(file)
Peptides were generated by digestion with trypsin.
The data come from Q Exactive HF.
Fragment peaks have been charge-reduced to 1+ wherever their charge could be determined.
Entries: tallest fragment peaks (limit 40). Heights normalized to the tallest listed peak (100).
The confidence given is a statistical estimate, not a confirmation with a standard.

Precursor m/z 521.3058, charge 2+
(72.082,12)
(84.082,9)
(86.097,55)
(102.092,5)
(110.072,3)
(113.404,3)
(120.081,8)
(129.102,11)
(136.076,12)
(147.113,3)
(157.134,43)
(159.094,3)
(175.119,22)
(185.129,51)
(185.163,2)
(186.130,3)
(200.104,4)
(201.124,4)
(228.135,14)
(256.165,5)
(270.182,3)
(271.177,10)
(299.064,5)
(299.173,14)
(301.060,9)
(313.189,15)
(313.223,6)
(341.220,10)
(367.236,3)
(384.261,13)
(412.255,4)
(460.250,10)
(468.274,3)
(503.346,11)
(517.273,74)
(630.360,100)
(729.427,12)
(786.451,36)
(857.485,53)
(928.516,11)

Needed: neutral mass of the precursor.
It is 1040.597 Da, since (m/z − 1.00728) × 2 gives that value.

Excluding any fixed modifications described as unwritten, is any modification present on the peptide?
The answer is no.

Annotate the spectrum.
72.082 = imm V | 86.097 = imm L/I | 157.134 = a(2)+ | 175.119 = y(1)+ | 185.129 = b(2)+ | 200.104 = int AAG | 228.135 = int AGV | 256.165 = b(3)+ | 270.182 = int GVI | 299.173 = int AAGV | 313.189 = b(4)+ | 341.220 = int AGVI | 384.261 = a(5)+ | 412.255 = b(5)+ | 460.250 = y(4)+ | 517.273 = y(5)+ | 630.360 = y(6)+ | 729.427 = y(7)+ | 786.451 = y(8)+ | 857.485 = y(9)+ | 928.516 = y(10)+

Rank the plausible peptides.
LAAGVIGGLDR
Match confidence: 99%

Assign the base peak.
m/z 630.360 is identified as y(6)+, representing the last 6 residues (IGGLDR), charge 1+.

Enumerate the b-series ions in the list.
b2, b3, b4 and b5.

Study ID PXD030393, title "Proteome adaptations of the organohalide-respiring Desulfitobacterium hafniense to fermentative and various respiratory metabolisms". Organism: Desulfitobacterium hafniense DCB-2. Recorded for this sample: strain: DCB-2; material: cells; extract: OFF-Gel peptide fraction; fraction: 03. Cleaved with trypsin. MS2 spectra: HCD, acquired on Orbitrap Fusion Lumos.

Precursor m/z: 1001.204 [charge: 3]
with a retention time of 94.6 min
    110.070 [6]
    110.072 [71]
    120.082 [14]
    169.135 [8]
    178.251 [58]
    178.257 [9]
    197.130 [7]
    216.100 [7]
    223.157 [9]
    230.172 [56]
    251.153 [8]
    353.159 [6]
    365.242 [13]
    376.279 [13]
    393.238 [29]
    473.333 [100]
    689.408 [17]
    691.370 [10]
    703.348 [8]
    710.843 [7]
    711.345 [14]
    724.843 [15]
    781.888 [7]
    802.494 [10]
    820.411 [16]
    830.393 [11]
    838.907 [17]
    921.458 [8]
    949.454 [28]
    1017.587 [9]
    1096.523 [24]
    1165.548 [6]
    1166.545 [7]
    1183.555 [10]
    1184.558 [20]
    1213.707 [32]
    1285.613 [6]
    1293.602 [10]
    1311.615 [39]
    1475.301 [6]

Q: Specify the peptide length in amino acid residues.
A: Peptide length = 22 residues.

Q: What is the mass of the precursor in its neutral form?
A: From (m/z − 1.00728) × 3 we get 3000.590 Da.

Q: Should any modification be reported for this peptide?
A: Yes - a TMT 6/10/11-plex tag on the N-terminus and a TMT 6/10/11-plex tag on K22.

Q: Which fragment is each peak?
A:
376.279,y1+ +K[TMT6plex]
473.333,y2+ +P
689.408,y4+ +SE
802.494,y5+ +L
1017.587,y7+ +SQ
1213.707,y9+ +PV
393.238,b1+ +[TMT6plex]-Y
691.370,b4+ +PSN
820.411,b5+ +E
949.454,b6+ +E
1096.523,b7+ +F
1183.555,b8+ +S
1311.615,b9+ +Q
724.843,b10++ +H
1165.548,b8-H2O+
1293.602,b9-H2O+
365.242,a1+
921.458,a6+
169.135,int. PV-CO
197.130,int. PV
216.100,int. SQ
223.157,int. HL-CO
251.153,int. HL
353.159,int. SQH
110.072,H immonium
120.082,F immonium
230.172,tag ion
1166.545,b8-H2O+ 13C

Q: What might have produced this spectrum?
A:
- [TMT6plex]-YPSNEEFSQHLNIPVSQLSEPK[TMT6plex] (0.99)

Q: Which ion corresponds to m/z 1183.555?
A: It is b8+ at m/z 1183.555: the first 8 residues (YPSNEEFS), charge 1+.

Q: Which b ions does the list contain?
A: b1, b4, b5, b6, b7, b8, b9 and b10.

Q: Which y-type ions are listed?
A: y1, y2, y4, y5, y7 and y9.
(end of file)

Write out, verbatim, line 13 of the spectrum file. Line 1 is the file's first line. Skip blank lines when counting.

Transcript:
(120.081,8)